Tomatoes, Peppers & Soil

Print Friendly, PDF & Email

Q. Could you explain the different between Determinate and Indeterminate tomatoes? Each year, I get so confused when I go to buy my tomato plants. In addition when is the ideal time to plant? 

A. Tomatoes are classified by their growth habit and are called determinate and indeterminate varieties. Determinate varieties do better in smaller spaces making them ideal for containers such as an Earth Box, while the Indeterminate tomatoes are rigorous growers; hence they require staking and/or a tomato cage as they get quite large. Determinate plants are short, bushy and grow to only a height of about four feet. They are often called bush tomatoes. The tomatoes form on the terminals ends of the plants: hence, they are self topping and seldom require support. They stop growing when the fruit sets on the terminal or top bud ripen their entire crop, usually over a two week period, and then die. Indeterminate varieties continue to grow indefinitely until killed by a frost. I like to refer to them as the Energizer Bunny of tomatoes. The plant is always producing stems and leaves as the lead or terminal buds does not set fruit. The fruit set on the laterals instead. In addition, the fruit ripens progressively as the vine grows, so there are tomatoes in all stages of development at any one time. Cherry tomatoes varieties along with Early Girl, Brandywine and Big Boy are examples of Indeterminate tomatoes. Gardeners often make the mistake of planting tomatoes too early. The key in growing tomatoes and setting fruit is not the daytime temperatures. Tomatoes are a warm season crop that struggles and/or fails to set fruit with nighttime temperatures below 55 degrees. Once the plants are slowed down, they never recover and fail to meet expectations. Personally, I’d plant tomatoes between April 15 and May 15 after the rainy season has concluded.

Q. This year, I’d like to plant my peppers in containers. How many can I plant and can I mix both hot and sweet peppers together in the same pot?

A. Peppers grow very nicely in containers and yes, you can mix the hot and sweet varieties in the same pot. With chili or hot pepper varieties, you are better off waiting until the end of the month to plant or whenever the rainy season has concluded. The number of plants is determined by the size of the pot. I’d allow each plant about eight to twelve inches of space. If your pot is large enough, you could mix in Alyssum and Marigolds as companion plants to deter insect problems. Because of the nutrient depletion with every watering, I’d fertilize them with a vegetable food every other month or with Osmocote at the time of planting and again in July. Osmocote is a time release fertilizer that releases a little bit of nutrients with every watering. Peppers have shallow roots so you need to be careful when you cultivate and mulching is recommended to conserve moisture.  Water conservation is enhanced by adding the plant polymer, Soil Moist, to the soil mix at planting. Soil Moist is a crystal that hydrates into a gel with water. The roots of plants use the gel as a back up réservoir extending the days between watering.  All the pepper varieties are compatible with each other so there isn’t a problem with whatever varieties you choose.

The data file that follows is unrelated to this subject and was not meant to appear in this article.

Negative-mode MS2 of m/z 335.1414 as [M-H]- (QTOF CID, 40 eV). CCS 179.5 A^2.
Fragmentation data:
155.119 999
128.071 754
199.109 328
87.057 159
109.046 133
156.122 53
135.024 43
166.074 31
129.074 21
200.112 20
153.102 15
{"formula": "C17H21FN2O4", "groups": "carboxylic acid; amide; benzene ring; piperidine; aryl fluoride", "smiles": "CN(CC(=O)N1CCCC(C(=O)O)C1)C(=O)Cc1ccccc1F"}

Q. Is there a way to sterilize soil other than baking it in an oven? When I recycle the old soil from containers, I first sift the soil and then store it in trash cans.  I find that the weed seeds are not killed when stored for a year or so.

A. Storing soil in a dark location isn’t an effective method of killing weed seeds. They can remain dormant for a long period and germinate when exposed to light and moisture. To effectively kill the weed seeds, soil insects and soil pathogens, the soil needs to be heated. For the home gardener, soil solarization is a simple non chemical technique that captures heat from the sun to sterilize soil. Commercial equipment is not cost effective while a household oven isn’t very practical. Soil sterilization is a sensible solution for large or small quantities of soil. You can tarp areas off an area or place small amounts of soil in plastic bags. It should be pre-moistened and then sealed or covered. The weeds seeds are killed as the temperature rises converting the moisture into steam. Depending on the quantity, it needs to bake in the sun for six to ten weeks. June through September is the primary period to sterilize soil using the sun. Once it’s been sterilized and aired out, you can store it in trash cans indefinitely. A back up plan is to control the weed seeds with pre-emergent herbicides. There are organic liquid as well as granular products available. 

Speak Your Mind